The Chicago Park District could clear the way today for the cleanup of a Superfund site in Little Village that the city intends to turn into a park.
The district board will consider an agreement would prevent the federal Environmental Protection Agency from suing the city if the EPA were to decide the land required further cleanup.
The agreement is a part of the city's preparations to purchase the 24 acres of land located at 28th street and South Sacramento in Little Village.
Lorena Lopez is the community organizer for the Little Village Environmental Justice Organization, a community group that's trying to ensure the future park will be safe for residents.
"We support the park," Lopez says. "There's a need for positive redevelopment like open space in the community. But when we have a park, we want our children to be able to play there and be healthy."
The area became a Superfund site in 1996, when the EPA declared the presence of polycyclic aromatic hydrocarbons or PAHs. PAHs are listed as a likely, but not proven, carcinogen by the Agency for Toxic Substances and Disease Registry. The chemicals came from an asphalt company, Celotex, which operated at the site for 71 years. The land is currently owned by Sacramento Corp, a trucking company.
Cleanup efforts began last week to cover the contaminated soil with a gravel cap, which the EPA says will make the site safe for residential and recreational use.
The efforts also include filling in the sides of the park with soil and gravel to cut down on the steep grade from the gravel cap.
Jena Slodoba is the remedial project manager with the EPA for the Celotex site. She says the cleanup efforts will make the land safe for park use.
"We do a risk assessment and that's how we determine how the land can be used," Slodoba says. "PAH's prefer to stick to the soil and don't tend to evaporate. The chemicals are safer where they are right now, six to eight feet under the soil. There are greater risks posed with digging the soil up and transporting it."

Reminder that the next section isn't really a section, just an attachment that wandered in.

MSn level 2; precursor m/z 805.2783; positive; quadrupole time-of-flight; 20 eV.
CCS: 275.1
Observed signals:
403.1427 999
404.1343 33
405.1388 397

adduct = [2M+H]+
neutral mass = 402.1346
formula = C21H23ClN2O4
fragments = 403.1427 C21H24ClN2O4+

However, Little Village residents still doubt the cleanup efforts, saying that even after it's finished, the site will not be safe enough for a park. Lopez says the legal agreement is just an effort by the city to restrict its liability if the site does turn out to be dangerous to residents.
Slodoba says the agreement is routine, but also added that the EPA does not usually enter into specific legal agreements with municipalities and it generally relies on current brownfield laws to restrict liability surrounding Superfund sites.
Marta Castillion, 65, who's lived across the street from the Celotex site for 10 years, worries about the health of her two grandchildren who often visit her. She feels the site may be responsible for her grandson getting sick earlier this year.
"His mother took him to the doctor and the doctor found chemicals in his bloodstream," she says. "She came to me and said, 'Mama, this must be from visiting you, from this pollution here.'"
Lopez and Castillion want the soil to be dug up and a clay and film layer laid down to prevent the chemicals from continuing to drain into the surrounding soil. The two also agree that if the proposed park were in a wealthier neighborhood, the cleanup efforts would be decidedly different.
"It's environmental racism," Lopez says, "It wouldn't happen in Lincoln Park, but because this is a primarily immigrant neighborhood, they can get away with this."
Slodoba says the EPA has one standard for determining clean up level - the risk that people who live or work around a site could develop cancer - and that standard does not vary by who lives in the neighborhood or how much the cleanup would cost.
Alderman George Cardenas is confident the project will be safe.
"I think we have to refer to the experts on this." Cardenas says, "Other brownfields have been remediated successfully, and this will be one of them."
For now, Lopez says her group is concentrating on getting community input on what the park should be like.
The Park District's Committee on Administration will meet at 10:30 a.m. today on the eighth floor of 541 N. Fairbanks Court to review the motion. The full Board of Commissioners will take up the matter at 4 p.m. today at the same place.